UBC Theses and Dissertations
Physical-chemical treatment and disinfection of a landfill leachate Bjorkman, Victor B.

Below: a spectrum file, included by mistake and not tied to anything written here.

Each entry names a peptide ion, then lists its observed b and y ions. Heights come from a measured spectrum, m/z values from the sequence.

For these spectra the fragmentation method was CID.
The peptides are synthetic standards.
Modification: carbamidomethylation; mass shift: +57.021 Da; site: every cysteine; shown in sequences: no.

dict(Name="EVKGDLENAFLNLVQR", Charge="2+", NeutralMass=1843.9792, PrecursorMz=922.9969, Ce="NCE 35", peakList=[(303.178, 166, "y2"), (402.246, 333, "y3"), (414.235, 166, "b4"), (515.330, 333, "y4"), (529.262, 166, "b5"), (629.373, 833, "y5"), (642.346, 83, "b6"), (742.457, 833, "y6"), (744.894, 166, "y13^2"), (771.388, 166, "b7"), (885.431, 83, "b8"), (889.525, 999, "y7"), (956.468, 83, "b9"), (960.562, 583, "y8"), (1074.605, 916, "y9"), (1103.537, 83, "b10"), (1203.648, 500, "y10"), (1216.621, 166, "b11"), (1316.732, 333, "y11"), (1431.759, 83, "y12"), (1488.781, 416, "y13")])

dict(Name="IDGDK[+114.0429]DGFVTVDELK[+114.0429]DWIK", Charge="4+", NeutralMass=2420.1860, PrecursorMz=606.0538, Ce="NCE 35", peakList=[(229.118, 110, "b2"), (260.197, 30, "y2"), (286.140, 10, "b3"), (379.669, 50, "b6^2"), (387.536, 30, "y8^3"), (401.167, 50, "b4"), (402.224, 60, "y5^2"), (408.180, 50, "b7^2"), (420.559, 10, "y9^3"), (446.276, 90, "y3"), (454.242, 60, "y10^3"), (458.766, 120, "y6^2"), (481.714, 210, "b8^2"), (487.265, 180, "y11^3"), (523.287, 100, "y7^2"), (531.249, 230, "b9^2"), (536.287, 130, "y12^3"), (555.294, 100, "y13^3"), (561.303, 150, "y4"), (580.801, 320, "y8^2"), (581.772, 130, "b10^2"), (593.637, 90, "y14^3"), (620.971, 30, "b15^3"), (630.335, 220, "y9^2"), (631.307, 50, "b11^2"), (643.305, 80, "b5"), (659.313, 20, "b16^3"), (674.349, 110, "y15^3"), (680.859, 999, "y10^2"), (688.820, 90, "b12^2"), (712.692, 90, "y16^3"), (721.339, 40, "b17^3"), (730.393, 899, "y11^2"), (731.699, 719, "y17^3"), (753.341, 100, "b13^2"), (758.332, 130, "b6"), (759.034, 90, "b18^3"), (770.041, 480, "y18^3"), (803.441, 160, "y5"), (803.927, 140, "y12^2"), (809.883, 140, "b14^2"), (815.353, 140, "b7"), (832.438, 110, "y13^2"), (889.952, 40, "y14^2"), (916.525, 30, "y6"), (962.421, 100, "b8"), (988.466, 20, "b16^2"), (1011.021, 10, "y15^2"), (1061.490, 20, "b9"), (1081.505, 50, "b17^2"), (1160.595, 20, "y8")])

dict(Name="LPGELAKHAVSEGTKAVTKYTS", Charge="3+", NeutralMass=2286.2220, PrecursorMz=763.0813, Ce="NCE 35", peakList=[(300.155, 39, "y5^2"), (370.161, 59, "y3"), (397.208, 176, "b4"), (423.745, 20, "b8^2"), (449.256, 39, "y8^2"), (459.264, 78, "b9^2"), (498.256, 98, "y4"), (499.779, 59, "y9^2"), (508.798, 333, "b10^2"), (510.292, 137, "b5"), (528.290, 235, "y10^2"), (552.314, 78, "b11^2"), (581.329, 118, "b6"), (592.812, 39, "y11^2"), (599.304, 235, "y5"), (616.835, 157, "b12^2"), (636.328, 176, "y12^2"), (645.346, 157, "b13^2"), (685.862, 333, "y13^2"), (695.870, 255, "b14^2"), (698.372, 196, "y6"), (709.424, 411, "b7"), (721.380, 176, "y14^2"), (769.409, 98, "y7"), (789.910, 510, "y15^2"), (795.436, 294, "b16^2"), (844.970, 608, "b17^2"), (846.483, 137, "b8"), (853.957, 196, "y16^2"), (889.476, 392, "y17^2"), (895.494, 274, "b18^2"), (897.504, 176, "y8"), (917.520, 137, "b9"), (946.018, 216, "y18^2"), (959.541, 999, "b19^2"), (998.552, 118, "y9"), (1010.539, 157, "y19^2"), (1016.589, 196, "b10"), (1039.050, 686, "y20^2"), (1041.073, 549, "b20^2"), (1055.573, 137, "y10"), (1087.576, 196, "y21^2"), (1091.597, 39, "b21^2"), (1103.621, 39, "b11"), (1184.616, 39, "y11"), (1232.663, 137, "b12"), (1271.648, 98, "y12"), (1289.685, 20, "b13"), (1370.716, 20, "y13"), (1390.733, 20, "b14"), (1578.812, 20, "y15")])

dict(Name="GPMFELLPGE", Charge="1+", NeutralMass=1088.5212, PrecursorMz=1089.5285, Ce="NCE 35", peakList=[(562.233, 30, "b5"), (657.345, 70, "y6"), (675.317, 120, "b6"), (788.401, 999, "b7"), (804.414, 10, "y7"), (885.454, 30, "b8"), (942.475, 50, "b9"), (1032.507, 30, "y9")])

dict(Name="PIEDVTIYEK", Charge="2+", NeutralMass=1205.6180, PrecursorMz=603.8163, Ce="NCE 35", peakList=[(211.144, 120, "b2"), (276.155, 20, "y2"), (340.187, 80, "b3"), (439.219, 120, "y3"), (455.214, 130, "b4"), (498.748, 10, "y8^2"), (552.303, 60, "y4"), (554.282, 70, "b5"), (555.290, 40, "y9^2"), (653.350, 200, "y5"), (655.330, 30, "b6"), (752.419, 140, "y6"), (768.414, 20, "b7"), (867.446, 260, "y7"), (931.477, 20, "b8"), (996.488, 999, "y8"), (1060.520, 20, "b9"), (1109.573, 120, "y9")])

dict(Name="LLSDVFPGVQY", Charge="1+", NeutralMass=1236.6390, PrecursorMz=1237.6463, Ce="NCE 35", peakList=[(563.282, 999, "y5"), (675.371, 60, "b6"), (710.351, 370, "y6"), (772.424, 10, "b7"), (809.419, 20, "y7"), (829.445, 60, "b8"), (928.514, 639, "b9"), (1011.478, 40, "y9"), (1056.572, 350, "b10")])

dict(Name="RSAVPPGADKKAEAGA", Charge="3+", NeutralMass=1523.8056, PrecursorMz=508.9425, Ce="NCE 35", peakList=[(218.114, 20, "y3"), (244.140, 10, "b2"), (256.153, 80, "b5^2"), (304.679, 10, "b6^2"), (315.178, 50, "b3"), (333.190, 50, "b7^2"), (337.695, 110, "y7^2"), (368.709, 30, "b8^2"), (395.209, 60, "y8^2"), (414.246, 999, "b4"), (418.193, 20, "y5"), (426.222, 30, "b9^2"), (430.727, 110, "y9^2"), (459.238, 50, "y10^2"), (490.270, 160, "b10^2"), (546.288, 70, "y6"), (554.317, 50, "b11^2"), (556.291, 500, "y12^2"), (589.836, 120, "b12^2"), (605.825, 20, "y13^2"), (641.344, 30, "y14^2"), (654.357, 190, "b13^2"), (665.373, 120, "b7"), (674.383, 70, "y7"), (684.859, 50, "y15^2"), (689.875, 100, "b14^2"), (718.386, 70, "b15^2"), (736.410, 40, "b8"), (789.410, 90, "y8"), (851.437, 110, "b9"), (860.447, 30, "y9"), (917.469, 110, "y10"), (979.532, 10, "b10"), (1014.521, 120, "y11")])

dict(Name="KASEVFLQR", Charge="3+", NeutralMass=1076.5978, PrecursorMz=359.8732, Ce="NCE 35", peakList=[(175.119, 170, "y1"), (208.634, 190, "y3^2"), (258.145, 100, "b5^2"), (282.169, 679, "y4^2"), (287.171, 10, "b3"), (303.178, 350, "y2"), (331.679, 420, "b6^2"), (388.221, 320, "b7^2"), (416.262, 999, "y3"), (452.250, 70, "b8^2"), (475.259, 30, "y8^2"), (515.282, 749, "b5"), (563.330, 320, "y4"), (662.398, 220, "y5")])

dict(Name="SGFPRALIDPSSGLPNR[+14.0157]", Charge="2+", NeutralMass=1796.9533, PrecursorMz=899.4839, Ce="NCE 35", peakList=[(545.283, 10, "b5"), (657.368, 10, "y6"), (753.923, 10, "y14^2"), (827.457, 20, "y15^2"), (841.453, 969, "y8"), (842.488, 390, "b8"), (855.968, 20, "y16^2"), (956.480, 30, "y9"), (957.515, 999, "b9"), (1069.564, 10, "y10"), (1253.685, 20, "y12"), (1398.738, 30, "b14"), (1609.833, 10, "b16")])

Water, flowing through beds of refuse in a sanitary landfill, will leach organic and inorganic substances from the fill. These leached substances may be a source of pollution for receiving surface or ground waters. The leachate, before it is diluted by the receiving water, can usually be classed as a very strong waste water; that is, the levels of the waste water parameters COD, Suspended Solids, low dissolved oxygen and turbidity are many times those found in normal, municipal waste water. Added to these foregoing parameters are possible high levels of toxic chemicals and metals. It is now generally recognized that the leachate from refuse landfills should be controlled, and in some recently designed landfills, leachate collection is incorporated into the overall design. Toxic chemicals and metals are not adequately removed from waste waters by the standard biological sewage treatment processes; thus, the collected landfill leachate often requires pretreatment before it can be discharged to a municipal sewer system. If it is to be discharged to a natural receiving water, it requires more complete treatment. It was the purpose of this research to attempt to develop a physical-chemical treatment system for landfill leachate, such that the effluent might be safely discharged to a biological treatment plant or a natural receiving water. To deal with the extremely large number of possible chemical reagents, and to a lesser extent, physical methods available-, it was first necessary to select a number of primary candidates from prior information and theory available in the literature; secondly, it was advantageous to use a statistically designed experimental programme for screening those candidates chosen. In the screening process, no changes in the physical parameters screened, such as duration and speed of mixing or duration of settling, were found to be significant, if normal minimum times and usual speeds were used. Four chemical reagents, lime, ozone, ferric sulfate, and alum were indicated as having a potentially significant effect on the leachate-contained Total Solids (TS), Total Carbon (TC), Turbidity (Turb), Cadmium (Cd), Copper (Cu), Iron (Fe), Zinc (Zn), Potassium (K), Calcium (Ca), Sodium (Na), Phosphorus and the acid-base relationship as expressed by the term pH. The follow-up experiments determined that only two of the above four reagents were significantly effective in removal of the afore-named pollutants, as well as Manganese (Mn), Lead (Pb), Colour, Chemical Oxygen Demand (COD), the components of Total Carbon (TC) Total Inorganic Carbon (TIC) and Total Organic Carbon (TOC), and the components of Total Solids (TS)—Suspended Solids (SS) and Dissolved Solids (DS). All of the multivalent metals, except Calcium, were significantly removed from this wastewater by pH adjustment with lime, with additional minor removals by oxidation with ozone. Dissolved organic materials were not removed by pH adjustment and only removed in approximate stoichiometric amounts by reaction with ozone. In these experiments, the polymers tested were not effective in the removal of the named pollutants. Ozone is indicated to be an effective disinfectant, but highly sensitive to the COD of the leachate. An ozone-COD ratio, which determines the quantity of applied ozone necessary for the oxidation of some of the dissolved metals and for disinfection, as a function of the contained COD, is proposed for this leachate. The possibility of the application of this ozone-COD ratio is put forth, subject to further investigation.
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